The lawsuit alleges that parent company Meta knew they were luring kids into addictive, compulsive social media use
A bipartisan group of attorneys general from 41 states and the District of Columbia are suing Instagram and Facebook’s parent company, Meta, charging that the social networks are deliberately addictive — and knowingly harming children’s mental health.
"Meta has harnessed powerful and unprecedented technologies to entice, engage, and ultimately ensnare youth and teens," the complaint, filed Tuesday from 33 states in an Oakland, Calif., federal court, said, according to Reuters.
Eight states, including Washington D.C., filed separately, The Washington Post reported.
With features like infinite scroll and notifications, sites like Instagram are deliberately designed to keep young people engaged — and coming back for more, the AGs charge in their lawsuit, CNBC says.
Meta’s “motive is profit,” alleges the lawsuit, which seeks civil penalties, among other consequences, for Mark Zuckerberg’s behemoth social media company.
This past May, United States Surgeon General Dr. Vivek Murthy issued a landmark advisory regarding the impact of social media, saying that it can “have a profound risk of harm to the mental health and well-being of children and adolescents.”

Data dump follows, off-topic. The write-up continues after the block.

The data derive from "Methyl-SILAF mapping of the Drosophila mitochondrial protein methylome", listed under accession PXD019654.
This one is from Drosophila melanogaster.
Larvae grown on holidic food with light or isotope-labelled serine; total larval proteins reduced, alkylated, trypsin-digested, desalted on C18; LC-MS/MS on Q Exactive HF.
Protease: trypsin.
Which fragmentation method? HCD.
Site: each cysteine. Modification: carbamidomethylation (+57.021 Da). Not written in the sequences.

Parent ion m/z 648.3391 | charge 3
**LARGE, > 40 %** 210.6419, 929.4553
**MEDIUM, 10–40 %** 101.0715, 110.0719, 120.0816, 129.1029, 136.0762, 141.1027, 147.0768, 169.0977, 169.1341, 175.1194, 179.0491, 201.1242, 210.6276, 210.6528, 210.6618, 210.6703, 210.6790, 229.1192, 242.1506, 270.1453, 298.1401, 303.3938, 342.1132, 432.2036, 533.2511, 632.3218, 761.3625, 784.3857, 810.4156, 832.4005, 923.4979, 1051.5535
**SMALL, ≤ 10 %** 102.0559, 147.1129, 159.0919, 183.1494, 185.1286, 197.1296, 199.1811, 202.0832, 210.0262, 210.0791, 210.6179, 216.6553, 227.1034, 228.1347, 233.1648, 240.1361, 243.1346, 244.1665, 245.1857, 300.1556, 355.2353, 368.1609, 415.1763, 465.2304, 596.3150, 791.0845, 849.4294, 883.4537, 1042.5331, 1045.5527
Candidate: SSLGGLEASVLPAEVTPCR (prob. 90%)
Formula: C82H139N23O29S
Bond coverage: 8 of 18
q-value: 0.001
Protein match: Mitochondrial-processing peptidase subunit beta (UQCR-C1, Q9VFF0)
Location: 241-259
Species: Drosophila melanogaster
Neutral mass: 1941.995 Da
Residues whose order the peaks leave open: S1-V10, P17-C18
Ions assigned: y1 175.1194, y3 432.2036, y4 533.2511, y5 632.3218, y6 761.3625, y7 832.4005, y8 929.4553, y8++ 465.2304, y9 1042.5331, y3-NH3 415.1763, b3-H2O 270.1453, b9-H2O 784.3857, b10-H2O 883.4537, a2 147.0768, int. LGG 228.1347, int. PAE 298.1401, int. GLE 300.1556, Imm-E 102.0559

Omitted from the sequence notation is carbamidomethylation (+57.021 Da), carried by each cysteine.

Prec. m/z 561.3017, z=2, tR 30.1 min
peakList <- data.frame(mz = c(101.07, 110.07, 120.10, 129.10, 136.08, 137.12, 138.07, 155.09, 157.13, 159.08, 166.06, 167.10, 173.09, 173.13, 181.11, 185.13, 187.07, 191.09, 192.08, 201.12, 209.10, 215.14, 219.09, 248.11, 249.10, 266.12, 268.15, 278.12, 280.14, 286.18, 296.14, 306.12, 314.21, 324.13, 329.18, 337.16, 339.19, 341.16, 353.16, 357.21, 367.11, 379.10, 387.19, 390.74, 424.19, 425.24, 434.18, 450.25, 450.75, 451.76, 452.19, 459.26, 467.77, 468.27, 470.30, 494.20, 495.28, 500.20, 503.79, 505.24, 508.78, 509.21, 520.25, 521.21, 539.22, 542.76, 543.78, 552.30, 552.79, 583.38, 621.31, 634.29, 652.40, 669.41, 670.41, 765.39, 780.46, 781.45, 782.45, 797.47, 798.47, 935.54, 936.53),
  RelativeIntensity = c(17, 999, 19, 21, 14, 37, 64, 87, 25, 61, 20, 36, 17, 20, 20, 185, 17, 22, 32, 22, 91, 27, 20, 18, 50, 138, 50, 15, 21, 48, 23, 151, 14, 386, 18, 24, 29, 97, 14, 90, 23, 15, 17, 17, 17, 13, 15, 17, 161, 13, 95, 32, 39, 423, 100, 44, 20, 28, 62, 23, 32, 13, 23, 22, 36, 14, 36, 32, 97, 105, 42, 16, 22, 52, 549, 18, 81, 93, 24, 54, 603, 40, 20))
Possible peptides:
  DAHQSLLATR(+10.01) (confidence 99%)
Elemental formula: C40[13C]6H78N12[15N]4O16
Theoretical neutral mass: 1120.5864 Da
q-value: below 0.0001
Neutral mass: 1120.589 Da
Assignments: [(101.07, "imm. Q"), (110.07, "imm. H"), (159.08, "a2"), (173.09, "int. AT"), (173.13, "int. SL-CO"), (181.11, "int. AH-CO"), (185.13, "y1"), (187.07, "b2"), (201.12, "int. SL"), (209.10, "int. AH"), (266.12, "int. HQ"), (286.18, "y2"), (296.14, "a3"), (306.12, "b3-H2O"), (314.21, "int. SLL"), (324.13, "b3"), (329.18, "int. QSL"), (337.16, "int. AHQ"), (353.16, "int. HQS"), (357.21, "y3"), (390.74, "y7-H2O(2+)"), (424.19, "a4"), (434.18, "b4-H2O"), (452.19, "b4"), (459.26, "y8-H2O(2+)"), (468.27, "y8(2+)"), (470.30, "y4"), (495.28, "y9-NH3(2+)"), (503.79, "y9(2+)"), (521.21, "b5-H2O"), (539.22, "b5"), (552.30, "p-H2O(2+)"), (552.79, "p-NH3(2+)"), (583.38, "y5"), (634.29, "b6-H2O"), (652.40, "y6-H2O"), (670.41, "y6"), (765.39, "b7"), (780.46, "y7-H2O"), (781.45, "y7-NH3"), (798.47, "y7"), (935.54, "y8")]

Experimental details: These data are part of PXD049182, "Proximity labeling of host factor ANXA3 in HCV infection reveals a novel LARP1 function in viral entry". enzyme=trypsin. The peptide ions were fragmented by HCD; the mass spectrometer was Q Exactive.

“In early adolescence, when identities and sense of self-worth are forming, brain development is especially susceptible to social pressures, peer opinions and peer comparison,” the advisory said. “Our children have become unknowing participants in a decades-long experiment.”
According to another lawsuit in March, Meta’s product teams were actively trying to increase the number of times people accessed their platforms. In that filing, the Los Angeles Times reported that one Meta employee wrote “No one wakes up thinking they want to maximize the number of times they open Instagram that day…But that’s exactly what our product teams are trying to do.”
The March lawsuit also claimed that Meta chief Zuckerberg was personally warned about social media’s negative impacts on children.
While both Facebook and Instagram’s terms of service dictate that someone must be at least 13 years old before signing up for an account, the new lawsuit also alleges that Meta collected personal data from children under 13 without parental consent, which violates the Children’s Online Privacy Protection Act (COPPA), CNBC reports.
Meta hasn’t replied to PEOPLE’s request for comment — and hasn’t publicly commented yet on the lawsuit. However, in March a spokesperson said, “We actually increased funding, shown by the over 30 tools we offer to support teens and families,” the spokesperson said.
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